Sure. She might not have remembered, but she had given me that exact same shpeal right after Lily died, and three months later I sat in her office grieving yet another unexplained miscarriage.
She gave me vitamins and started me on poison, I mean hormone supplements, to try and help the baby to "stick" as she put it. I was completely numb to the entire situation and didn't even discuss the torturous appointment with Josh.
We had an incident the day before Ember was born in which I had a lot of pain and was sent to the ER. The doctor feared the pregnancy was ectopic and would need to be removed immediately. I knew, I absolutely knew, that this was the end of it, and was honestly very grateful that the Lord was ending it so soon, before I had the chance to accept the idea and let it turn into something awful like hope or happiness.
After nine hours in the ER and a few tests later, the doctor told me I was not actually experiencing an ectopic pregnancy, but simply had a harmless cyst that would probably go away in a few weeks or months. "Not to worry!" He said. Well, thank you doctor. Now that you've reassured me that I don't need to worry when I'm about five seconds pregnant, I'm sure everything will be perfect from here on out.
I will not get attached. I will not get attached. I will not get attached.
This was my motto, and this is what got me through those first few weeks. And while I muddled through, God very slowly and patiently began chipping away at my heart, or more accurately, at the stone that had formed around it. When I say I didn't speak about the pregnancy to anyone, I meant anyone. I did not pray about it, I did not open up to Him about my fears, I just turned my head and waited for it to be over. And I feared once it was, I would never be able to speak to Him again.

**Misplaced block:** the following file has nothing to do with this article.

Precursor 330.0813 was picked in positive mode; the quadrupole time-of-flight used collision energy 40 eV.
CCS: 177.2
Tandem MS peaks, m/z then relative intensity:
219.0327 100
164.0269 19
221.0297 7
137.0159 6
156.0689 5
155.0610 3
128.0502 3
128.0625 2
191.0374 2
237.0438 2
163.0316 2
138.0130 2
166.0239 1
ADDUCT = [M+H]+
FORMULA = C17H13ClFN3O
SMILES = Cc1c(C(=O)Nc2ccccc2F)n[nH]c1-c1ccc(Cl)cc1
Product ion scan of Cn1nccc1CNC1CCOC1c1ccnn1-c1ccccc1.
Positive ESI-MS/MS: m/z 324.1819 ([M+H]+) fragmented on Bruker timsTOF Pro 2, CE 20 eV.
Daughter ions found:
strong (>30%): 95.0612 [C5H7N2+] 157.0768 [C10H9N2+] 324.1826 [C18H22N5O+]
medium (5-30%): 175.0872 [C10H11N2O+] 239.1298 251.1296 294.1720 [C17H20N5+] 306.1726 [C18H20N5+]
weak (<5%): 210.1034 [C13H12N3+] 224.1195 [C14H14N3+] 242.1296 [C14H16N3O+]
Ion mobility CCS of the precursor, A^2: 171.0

A couple weeks later, I had my first real ultrasound. I was sure this would be the end of it, this would prove the pregnancy was not viable and I could move on with my life and our adoption. By this time Ember had gone home with her foster family and we were stuck in "no one knows we're pregnant but we can't go back on the waiting list until this whole thing resolves itself" limbo. When the tech started the ultrasound I did not look at the screen. I refused to open my eyes, and I laid there with my head buried in the crook of my elbow.
"Well, there's the little heart beating!" She happily exclaimed. I thought to myself that I would look like an absolutely horrible human being if I didn't at least open my eyes, so I forced myself to look at the screen. I weakly and very fakely smiled at her and said, "Oh, great."
What I was really thinking was, "Oh, great. Now it has a heartbeat. Now it's heart is going to stop. Now I'm going to have to grieve a baby who had a beating heart at some point." Very, very deep down, I was of course grateful that the baby was still alive, that this ultrasound hadn't ended like so many before it, badly. But the biggest parts of me were convinced I was in for one of those terrible ultrasounds in the very near future.
I went home and proceeded to live in denial. Unfortunately, either the baby or the hormone poison I was on made it impossible to ignore what was happening to me. I was sicker than I have ever been before, throwing up nearly every single meal and losing weight drastically. Though I have plenty of weight to spare, the way I was losing it was a bit hard to hide, especially from my incredibly observant children. Each time I would race to the bathroom or the kitchen sink, I would hear the kids say, "Oh, mommy's throwing up again! Listen to mommy throw up!" And I would wonder how long we were going to be able to hide this from them.
Until one day when Eisley straight up asked me, "Mommy, are you pregnant?"
I cannot, ever, bring myself to outright lie to my children. Like, ever, about anything. I have skirted the issue, I have changed the subject, but I have never straight up lied to their faces. I had only days before blatantly lied to my sister's face when she asked me the same thing, but for some reason I couldn't do it to Eisley. I tried my usual tactics of not telling a lie but not exactly telling the truth.
"Why do you ask that baby?"
"Because you throw up a hundred times a day and on Good Luck Charlie when the mom threw up a hundred times a day she was pregnant."
"That is not an answer mommy."
"Well, how would you feel if I was pregnant?"
"I would feel very mad at you for not telling me. You promised me you would tell me if you got pregnant again because last time you didn't tell me and the baby died before I even knew about it."